Printing Press Operators

What they do:

Set up and operate digital, letterpress, lithographic, flexographic, gravure, or other printing machines. Includes short-run offset printing presses.

On the job, you would:

  • Adjust digital files to alter print elements, such as fonts, graphics, or color separations.
  • Adjust ink fountain flow rates.
  • Change press plates, blankets, or cylinders, as required.
  • Clean ink fountains, plates, or printing unit cylinders when press runs are completed.
  • Clean or oil presses or make minor repairs, using hand tools.
  • Collect and inspect random samples during print runs to identify any necessary adjustments.
  • Download or scan files to be printed, using printing production software.
  • Examine job orders to determine quantities to be printed, stock specifications, colors, or special printing instructions.
  • Feed paper through press cylinders and adjust feed and tension controls.
  • Input production job settings into workstation terminals that control automated printing systems.

Knowledge

  • Production and Processing
  • Knowledge of raw materials, production processes, quality control, costs, and other techniques for maximizing the effective manufacture and distribution of goods.
  • Mechanical
  • Knowledge of machines and tools, including their designs, uses, repair, and maintenance.
  • English Language
  • Knowledge of the structure and content of the English language including the meaning and spelling of words, rules of composition, and grammar.
  • Administration and Management
  • Knowledge of business and management principles involved in strategic planning, resource allocation, human resources modeling, leadership technique, production methods, and coordination of people and resources.
  • Customer and Personal Service
  • Knowledge of principles and processes for providing customer and personal services. This includes customer needs assessment, meeting quality standards for services, and evaluation of customer satisfaction.
  • Education and Training
  • Knowledge of principles and methods for curriculum and training design, teaching and instruction for individuals and groups, and the measurement of training effects.
  • Mathematics
  • Knowledge of arithmetic, algebra, geometry, calculus, statistics, and their applications.
  • Chemistry
  • Knowledge of the chemical composition, structure, and properties of substances and of the chemical processes and transformations that they undergo. This includes uses of chemicals and their interactions, danger signs, production techniques, and disposal methods.
  • Computers and Electronics
  • Knowledge of circuit boards, processors, chips, electronic equipment, and computer hardware and software, including applications and programming.
  • Engineering and Technology
  • Knowledge of the practical application of engineering science and technology. This includes applying principles, techniques, procedures, and equipment to the design and production of various goods and services.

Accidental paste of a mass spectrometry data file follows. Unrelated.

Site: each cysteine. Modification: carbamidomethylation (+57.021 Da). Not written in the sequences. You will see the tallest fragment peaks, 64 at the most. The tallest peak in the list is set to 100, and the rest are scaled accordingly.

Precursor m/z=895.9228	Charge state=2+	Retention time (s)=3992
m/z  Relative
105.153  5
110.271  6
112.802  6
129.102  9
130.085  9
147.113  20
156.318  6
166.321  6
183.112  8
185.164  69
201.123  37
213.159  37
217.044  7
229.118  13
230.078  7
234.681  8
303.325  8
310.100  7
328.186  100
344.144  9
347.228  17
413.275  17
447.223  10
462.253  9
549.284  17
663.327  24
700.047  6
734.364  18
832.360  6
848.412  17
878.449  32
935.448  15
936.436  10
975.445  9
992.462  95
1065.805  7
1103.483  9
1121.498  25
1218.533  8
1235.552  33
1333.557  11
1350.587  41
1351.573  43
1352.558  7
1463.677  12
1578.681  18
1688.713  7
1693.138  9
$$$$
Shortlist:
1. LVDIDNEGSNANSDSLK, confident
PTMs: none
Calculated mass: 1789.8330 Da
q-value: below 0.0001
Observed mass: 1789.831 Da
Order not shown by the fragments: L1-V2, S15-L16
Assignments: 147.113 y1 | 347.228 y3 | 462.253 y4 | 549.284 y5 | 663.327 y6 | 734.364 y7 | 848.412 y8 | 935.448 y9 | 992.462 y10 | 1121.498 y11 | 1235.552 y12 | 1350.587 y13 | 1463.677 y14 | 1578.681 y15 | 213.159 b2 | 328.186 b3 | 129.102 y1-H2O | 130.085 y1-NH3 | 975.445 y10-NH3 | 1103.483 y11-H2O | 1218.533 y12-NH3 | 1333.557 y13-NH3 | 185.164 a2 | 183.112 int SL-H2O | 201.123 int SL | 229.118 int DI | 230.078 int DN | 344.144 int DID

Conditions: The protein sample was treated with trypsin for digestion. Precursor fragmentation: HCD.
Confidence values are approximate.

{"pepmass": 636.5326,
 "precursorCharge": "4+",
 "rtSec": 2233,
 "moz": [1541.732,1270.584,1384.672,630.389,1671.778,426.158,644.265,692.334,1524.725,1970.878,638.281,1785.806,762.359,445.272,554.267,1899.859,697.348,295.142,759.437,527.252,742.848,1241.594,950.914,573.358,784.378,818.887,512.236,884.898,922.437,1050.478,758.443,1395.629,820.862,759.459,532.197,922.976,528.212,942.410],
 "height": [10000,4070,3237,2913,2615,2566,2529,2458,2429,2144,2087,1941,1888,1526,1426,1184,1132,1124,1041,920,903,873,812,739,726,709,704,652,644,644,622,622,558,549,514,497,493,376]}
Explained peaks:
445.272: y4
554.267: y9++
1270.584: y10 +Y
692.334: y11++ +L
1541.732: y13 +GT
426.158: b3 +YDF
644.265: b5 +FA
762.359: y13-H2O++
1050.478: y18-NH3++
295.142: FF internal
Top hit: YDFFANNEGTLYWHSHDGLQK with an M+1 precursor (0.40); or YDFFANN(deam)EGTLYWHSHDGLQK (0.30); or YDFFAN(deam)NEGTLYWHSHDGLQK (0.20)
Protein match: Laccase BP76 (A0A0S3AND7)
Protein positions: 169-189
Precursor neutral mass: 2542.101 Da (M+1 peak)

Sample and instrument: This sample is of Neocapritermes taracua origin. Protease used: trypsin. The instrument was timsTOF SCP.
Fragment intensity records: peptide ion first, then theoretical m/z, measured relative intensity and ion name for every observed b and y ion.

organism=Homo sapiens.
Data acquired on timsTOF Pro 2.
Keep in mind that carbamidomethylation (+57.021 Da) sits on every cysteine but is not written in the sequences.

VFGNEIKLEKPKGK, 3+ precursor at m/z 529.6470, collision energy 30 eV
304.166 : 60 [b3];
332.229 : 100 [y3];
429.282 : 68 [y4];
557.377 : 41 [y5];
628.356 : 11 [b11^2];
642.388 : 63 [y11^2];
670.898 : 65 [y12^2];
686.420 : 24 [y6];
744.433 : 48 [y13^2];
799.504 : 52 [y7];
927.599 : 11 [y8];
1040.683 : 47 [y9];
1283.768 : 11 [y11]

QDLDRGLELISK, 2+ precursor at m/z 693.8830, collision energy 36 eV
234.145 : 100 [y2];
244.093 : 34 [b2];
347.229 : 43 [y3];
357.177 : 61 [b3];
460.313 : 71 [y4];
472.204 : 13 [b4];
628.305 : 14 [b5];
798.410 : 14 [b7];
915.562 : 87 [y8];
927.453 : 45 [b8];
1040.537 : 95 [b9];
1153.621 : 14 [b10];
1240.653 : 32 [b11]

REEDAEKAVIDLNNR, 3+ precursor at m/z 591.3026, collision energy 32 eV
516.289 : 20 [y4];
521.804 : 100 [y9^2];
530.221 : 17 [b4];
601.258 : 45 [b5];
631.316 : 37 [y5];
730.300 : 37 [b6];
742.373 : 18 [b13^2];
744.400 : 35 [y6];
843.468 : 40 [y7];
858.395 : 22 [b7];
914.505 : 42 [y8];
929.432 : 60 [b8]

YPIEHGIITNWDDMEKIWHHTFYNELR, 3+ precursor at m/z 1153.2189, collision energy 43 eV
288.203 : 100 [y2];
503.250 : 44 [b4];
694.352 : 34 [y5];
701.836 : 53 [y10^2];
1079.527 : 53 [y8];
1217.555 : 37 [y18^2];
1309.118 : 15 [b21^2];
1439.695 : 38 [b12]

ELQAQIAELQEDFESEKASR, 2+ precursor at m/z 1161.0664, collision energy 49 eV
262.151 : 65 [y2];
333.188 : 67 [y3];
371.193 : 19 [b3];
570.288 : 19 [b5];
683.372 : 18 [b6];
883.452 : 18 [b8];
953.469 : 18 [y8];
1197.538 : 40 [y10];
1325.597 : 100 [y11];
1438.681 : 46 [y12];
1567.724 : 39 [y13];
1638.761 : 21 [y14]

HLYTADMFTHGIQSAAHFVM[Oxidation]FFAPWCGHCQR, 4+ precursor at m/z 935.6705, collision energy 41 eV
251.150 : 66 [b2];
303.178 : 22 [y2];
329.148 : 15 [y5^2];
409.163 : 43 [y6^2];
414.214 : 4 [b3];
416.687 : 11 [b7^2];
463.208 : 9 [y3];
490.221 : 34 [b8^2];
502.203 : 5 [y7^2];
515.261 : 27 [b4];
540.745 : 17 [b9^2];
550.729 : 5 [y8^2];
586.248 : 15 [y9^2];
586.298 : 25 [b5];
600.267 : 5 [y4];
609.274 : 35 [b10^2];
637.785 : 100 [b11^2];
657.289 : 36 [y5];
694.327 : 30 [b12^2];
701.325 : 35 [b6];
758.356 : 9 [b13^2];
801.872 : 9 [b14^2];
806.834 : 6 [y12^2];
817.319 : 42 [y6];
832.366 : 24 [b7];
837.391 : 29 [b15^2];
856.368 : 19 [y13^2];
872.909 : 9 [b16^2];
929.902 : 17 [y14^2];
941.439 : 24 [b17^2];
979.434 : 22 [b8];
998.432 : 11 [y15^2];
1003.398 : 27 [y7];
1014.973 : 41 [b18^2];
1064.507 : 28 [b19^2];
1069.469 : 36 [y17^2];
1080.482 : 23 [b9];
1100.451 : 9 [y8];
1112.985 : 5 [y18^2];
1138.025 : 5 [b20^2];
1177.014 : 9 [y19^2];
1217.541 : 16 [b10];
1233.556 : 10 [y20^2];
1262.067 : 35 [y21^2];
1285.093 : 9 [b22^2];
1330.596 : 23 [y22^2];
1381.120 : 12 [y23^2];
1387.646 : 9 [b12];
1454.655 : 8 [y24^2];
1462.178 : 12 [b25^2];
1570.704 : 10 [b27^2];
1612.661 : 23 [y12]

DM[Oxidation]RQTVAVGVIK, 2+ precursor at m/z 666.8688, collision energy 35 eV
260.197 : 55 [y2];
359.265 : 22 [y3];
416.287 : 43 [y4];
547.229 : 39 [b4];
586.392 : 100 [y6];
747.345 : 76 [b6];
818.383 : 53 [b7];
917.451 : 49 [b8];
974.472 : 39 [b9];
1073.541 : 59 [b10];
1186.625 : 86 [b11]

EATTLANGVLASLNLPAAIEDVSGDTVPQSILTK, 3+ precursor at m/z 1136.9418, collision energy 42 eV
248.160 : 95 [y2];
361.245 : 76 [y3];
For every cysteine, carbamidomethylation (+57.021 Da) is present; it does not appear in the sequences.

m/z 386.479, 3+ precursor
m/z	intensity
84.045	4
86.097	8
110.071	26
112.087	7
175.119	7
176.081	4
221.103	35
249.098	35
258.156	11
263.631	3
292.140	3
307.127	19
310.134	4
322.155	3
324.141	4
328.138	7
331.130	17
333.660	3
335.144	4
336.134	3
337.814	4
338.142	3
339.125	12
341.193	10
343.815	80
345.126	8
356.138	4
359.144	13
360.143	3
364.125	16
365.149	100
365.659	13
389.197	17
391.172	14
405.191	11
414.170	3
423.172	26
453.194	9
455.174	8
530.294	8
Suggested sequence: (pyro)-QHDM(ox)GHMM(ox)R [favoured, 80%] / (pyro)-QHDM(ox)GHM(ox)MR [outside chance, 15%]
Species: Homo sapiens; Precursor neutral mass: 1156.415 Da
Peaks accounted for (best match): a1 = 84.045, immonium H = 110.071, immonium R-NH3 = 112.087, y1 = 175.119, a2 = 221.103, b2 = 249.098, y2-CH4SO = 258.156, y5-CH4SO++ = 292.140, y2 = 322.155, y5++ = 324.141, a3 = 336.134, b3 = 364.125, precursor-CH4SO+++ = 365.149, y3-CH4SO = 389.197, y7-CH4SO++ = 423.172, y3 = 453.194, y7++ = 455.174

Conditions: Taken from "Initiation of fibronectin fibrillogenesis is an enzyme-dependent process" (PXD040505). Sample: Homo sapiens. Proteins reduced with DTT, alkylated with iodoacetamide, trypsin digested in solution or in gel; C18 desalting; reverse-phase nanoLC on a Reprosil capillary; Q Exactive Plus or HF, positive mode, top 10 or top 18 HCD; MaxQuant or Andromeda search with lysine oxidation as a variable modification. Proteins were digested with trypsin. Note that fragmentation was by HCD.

Skills

  • Operation Monitoring
  • Watching gauges, dials, or other indicators to make sure a machine is working properly.
  • Quality Control Analysis
  • Conducting tests and inspections of products, services, or processes to evaluate quality or performance.
  • Operation and Control
  • Controlling operations of equipment or systems.
  • Reading Comprehension
  • Understanding written sentences and paragraphs in work related documents.
  • Monitoring
  • Monitoring/Assessing performance of yourself, other individuals, or organizations to make improvements or take corrective action.
  • Critical Thinking
  • Using logic and reasoning to identify the strengths and weaknesses of alternative solutions, conclusions or approaches to problems.
  • Active Listening
  • Giving full attention to what other people are saying, taking time to understand the points being made, asking questions as appropriate, and not interrupting at inappropriate times.
  • Complex Problem Solving
  • Identifying complex problems and reviewing related information to develop and evaluate options and implement solutions.
  • Judgment and Decision Making
  • Considering the relative costs and benefits of potential actions to choose the most appropriate one.
  • Time Management
  • Managing one's own time and the time of others.

Abilities

  • Near Vision
  • The ability to see details at close range (within a few feet of the observer).
  • Arm-Hand Steadiness
  • The ability to keep your hand and arm steady while moving your arm or while holding your arm and hand in one position.
  • Control Precision
  • The ability to quickly and repeatedly adjust the controls of a machine or a vehicle to exact positions.
  • Problem Sensitivity
  • The ability to tell when something is wrong or is likely to go wrong. It does not involve solving the problem, only recognizing there is a problem.
  • Trunk Strength
  • The ability to use your abdominal and lower back muscles to support part of the body repeatedly or continuously over time without 'giving out' or fatiguing.
  • Multilimb Coordination
  • The ability to coordinate two or more limbs (for example, two arms, two legs, or one leg and one arm) while sitting, standing, or lying down. It does not involve performing the activities while the whole body is in motion.